They are not protected. We have considered adding a course of block to foundation, but that may not make economic sense.
Are the local authorities requiring you to dig out your crawl space to meet current codes as part of your renovation? You might be grandfathered, in which case you can leave it open and just seal and insulate it. My preference would be to try to just do the sealing and insulating and leave it open to allow for possible future access, even though tight crawlspaces suck big time to work in.
If you are able to leave it open (note that by “open” I mean not filled with gravel, I expect you’ll still seal off the vents), I’d put in some permanent lighting controlled from a switch near the door. I’d use enclosed LED light fixtures for this, whatever is cheap and on sale since you don’t need anything fancy here. Mount them up between the joists where they won’t be in the way of anyone crawling around in the future, and use enough of them to light the entire space to a level where you can work. Code allowable minimum lumen levels are really too dim in my opinion.
If the existing joists are above grade, only insulate UNDER the joists as well as the stem walls & band joists. In a zone 6A climate insulating between the joists would increase the freeze-up risk of any plumbing (including drains) in the crawlspace. Insulate the crawlspace stem walls & band joist instead.
If mostly filling it in, the crawlspace floor insulation should extend no higher than the stemwall / bottom of the foundation sill. That will also keep the joists completely inside of conditioned space, and less likely to take on moisture. Insulating between the joists means the bottom edges of the joists will be much colder in winter, more susceptible to taking on moisture. With a full vapor barrier on the ground & walls there is effectively no path for any moisture that finds it's way in there to dry toward the exterior- it must dry toward the interior. Keeping it above the insulation means it's less likely to accumulate enough moisture to become a problem.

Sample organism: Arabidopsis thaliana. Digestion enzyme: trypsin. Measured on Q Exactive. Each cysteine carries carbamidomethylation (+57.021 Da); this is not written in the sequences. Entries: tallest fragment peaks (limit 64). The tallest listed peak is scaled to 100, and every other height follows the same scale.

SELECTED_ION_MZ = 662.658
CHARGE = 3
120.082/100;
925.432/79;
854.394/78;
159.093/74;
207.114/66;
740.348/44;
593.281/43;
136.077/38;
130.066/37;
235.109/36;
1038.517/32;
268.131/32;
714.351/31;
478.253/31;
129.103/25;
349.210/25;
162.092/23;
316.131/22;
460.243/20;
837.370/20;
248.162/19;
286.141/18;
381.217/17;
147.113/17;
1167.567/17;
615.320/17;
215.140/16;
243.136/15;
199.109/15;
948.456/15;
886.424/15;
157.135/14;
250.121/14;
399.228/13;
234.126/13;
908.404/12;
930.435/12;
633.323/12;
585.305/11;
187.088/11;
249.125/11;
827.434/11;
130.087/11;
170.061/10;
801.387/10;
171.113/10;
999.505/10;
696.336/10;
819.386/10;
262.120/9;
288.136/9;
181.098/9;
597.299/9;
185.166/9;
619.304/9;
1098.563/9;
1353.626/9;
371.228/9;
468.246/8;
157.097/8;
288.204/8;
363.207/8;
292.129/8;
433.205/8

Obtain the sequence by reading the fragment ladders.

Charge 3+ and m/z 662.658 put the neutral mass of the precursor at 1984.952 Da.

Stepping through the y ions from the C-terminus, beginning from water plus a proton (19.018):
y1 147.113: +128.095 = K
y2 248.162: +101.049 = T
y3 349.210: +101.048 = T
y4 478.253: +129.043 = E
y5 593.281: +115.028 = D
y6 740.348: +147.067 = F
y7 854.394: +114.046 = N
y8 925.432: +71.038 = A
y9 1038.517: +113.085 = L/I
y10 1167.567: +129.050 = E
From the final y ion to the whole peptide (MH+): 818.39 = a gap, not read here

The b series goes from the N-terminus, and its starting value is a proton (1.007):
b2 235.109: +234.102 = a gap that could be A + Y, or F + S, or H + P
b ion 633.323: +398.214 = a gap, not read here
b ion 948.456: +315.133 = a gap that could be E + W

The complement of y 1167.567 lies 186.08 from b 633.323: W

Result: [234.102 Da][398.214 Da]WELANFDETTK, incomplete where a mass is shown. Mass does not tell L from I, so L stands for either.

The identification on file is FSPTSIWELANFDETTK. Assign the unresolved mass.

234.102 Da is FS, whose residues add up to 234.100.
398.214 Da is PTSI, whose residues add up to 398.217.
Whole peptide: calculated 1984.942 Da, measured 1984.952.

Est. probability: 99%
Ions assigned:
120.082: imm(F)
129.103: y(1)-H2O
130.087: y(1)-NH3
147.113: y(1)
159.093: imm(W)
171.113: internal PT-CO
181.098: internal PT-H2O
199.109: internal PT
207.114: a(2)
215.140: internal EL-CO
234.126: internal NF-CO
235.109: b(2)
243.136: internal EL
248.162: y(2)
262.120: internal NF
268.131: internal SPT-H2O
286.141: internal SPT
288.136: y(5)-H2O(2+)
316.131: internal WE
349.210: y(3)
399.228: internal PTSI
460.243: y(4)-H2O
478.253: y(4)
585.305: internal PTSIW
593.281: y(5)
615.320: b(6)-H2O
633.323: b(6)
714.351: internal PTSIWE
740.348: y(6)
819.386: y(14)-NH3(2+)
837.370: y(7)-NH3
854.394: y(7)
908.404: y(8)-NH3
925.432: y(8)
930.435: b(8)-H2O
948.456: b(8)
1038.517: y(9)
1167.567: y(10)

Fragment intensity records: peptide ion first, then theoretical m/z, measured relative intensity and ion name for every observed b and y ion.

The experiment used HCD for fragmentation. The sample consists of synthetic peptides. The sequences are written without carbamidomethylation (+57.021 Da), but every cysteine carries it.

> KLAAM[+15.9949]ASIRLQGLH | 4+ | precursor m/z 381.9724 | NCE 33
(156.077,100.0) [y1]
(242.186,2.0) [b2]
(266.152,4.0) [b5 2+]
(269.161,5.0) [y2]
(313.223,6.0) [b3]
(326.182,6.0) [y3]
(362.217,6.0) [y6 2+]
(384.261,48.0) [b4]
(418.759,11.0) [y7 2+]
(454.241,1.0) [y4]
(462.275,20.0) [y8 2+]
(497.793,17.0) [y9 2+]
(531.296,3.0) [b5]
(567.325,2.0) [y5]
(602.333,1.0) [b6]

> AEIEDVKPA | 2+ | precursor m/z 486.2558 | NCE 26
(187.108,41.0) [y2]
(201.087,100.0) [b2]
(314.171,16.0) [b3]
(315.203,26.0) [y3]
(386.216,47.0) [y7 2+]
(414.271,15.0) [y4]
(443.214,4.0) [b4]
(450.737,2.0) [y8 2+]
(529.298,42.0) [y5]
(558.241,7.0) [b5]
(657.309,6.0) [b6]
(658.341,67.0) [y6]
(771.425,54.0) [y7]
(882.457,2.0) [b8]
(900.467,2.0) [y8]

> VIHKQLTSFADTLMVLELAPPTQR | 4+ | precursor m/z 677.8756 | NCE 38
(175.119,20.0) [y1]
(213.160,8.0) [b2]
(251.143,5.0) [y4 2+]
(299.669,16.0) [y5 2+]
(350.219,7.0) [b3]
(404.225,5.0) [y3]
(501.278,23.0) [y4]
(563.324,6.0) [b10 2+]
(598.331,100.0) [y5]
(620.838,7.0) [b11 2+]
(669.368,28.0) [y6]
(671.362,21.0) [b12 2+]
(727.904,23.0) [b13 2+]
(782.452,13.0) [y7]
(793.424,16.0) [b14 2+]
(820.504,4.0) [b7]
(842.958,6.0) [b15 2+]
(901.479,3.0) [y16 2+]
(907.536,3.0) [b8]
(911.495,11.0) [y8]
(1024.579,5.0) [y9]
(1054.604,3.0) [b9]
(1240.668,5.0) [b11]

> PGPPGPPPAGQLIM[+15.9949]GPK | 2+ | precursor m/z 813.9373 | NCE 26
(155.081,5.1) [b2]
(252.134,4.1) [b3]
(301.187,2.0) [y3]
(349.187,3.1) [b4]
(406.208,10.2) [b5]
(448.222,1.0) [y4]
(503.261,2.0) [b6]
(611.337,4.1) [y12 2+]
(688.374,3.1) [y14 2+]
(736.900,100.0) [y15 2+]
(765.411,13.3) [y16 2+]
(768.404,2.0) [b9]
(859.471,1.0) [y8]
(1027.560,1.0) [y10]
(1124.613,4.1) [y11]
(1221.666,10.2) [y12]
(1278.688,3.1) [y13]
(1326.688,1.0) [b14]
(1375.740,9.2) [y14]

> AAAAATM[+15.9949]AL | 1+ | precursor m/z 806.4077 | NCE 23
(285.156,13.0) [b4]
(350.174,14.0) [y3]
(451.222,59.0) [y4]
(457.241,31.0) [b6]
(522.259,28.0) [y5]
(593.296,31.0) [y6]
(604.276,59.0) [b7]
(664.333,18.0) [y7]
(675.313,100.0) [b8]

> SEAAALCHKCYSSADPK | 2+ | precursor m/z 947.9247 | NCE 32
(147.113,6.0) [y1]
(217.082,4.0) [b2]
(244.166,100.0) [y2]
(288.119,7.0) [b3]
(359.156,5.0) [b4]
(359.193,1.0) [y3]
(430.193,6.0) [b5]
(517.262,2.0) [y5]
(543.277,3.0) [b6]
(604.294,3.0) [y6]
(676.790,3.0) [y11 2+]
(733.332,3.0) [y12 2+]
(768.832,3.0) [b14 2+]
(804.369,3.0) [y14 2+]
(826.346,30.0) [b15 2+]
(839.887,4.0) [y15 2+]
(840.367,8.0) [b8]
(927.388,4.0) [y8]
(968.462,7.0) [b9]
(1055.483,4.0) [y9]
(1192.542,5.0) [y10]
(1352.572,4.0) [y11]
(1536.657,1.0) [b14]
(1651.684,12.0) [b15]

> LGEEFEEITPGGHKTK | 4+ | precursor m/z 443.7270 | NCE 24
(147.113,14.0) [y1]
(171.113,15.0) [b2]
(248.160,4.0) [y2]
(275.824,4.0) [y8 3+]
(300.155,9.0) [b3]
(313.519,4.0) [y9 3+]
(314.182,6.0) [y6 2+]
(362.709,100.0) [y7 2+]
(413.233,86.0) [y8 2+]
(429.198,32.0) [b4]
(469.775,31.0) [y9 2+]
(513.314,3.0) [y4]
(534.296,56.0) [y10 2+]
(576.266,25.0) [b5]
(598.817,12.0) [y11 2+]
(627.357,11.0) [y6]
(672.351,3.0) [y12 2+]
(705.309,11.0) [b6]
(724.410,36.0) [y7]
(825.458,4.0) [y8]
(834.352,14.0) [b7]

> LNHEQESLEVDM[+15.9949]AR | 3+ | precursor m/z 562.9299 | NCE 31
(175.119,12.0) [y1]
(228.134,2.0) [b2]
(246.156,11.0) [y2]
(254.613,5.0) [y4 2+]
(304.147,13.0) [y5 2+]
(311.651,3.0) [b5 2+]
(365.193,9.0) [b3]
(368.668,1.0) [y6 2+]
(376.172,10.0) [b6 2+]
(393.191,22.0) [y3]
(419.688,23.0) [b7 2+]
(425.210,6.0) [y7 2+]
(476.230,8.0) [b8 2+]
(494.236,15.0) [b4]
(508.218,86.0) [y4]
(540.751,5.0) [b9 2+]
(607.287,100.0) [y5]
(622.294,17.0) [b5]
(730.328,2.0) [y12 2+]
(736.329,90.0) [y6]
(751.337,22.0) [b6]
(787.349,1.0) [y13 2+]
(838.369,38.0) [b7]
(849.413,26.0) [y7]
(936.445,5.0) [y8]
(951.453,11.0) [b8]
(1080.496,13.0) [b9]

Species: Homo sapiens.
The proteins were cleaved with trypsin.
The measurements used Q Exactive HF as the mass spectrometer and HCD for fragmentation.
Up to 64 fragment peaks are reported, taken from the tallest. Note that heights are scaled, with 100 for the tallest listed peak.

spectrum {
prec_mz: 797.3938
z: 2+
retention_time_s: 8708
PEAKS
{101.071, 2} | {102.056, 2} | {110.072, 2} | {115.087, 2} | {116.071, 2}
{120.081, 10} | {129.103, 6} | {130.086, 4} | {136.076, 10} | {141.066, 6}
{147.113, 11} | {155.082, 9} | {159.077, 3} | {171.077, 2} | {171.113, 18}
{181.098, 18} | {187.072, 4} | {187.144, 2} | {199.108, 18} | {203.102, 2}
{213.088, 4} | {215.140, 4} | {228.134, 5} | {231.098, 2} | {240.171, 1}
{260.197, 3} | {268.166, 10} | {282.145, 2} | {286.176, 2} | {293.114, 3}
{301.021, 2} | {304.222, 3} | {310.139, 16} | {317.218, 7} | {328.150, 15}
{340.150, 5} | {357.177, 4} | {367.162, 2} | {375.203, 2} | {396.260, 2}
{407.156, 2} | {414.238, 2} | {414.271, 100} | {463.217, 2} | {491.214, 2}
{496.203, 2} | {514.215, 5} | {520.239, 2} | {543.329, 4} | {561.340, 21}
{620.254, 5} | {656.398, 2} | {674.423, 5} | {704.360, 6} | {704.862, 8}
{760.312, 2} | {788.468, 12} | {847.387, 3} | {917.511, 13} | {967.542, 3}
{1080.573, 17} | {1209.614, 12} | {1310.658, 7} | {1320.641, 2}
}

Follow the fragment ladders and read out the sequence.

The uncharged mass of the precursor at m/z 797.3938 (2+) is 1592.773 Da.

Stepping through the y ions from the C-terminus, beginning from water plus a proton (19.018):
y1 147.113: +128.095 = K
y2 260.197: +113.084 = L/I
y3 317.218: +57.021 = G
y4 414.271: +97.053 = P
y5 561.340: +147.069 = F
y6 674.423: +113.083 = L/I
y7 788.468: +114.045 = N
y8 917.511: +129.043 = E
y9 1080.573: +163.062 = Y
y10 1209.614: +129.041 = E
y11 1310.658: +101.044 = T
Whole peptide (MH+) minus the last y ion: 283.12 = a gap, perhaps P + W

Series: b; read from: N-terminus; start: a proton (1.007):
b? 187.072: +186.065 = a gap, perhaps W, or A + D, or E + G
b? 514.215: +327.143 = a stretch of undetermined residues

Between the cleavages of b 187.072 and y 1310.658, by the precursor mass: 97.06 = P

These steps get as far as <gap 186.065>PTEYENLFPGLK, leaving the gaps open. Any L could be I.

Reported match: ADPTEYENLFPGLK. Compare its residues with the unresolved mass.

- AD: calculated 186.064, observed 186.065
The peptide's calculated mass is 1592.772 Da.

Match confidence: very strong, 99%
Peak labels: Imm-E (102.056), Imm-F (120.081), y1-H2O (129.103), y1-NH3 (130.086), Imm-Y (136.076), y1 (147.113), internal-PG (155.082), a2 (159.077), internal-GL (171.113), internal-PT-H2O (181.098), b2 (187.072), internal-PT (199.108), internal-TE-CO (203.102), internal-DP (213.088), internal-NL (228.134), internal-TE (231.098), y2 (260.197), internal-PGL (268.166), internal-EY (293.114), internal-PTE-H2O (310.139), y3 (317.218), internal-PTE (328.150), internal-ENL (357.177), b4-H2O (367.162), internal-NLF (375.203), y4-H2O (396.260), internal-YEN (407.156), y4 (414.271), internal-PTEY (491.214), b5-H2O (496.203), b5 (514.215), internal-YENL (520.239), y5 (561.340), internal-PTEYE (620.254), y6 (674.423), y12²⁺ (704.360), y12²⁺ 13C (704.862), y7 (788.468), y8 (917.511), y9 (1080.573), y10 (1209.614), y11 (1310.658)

Malcolm has it right on the purpose of the gravel- it's a capillary break and drain space, not insulation. Washed gravel (no fines) is a more effective capillary break than mere screenings or unwashed crushed stone. Even 4" of clean gravel is usually a good enough capillary break.
In zone 6A a flash-inch of closed cell foam on the band joist & foundation sill & any ledge between the foundation and under-joist EPS is sufficient protection from interior moisture drives (about 1 perm- a minimalist Class-II vapor retarder). Filling out the R-value with up to R15 of dense fiberglass or rock wool would have sufficient dew point control at the foam/fiber boundary to keep from accumulating problematic levels of wintertime moisture, and the band joists can still dry reasonably toward the interior.
Never think that x perms will protect anything from moisture drive. It's all about the wetting rate vs the drying rate. So in this case - don't use vinyl flooring.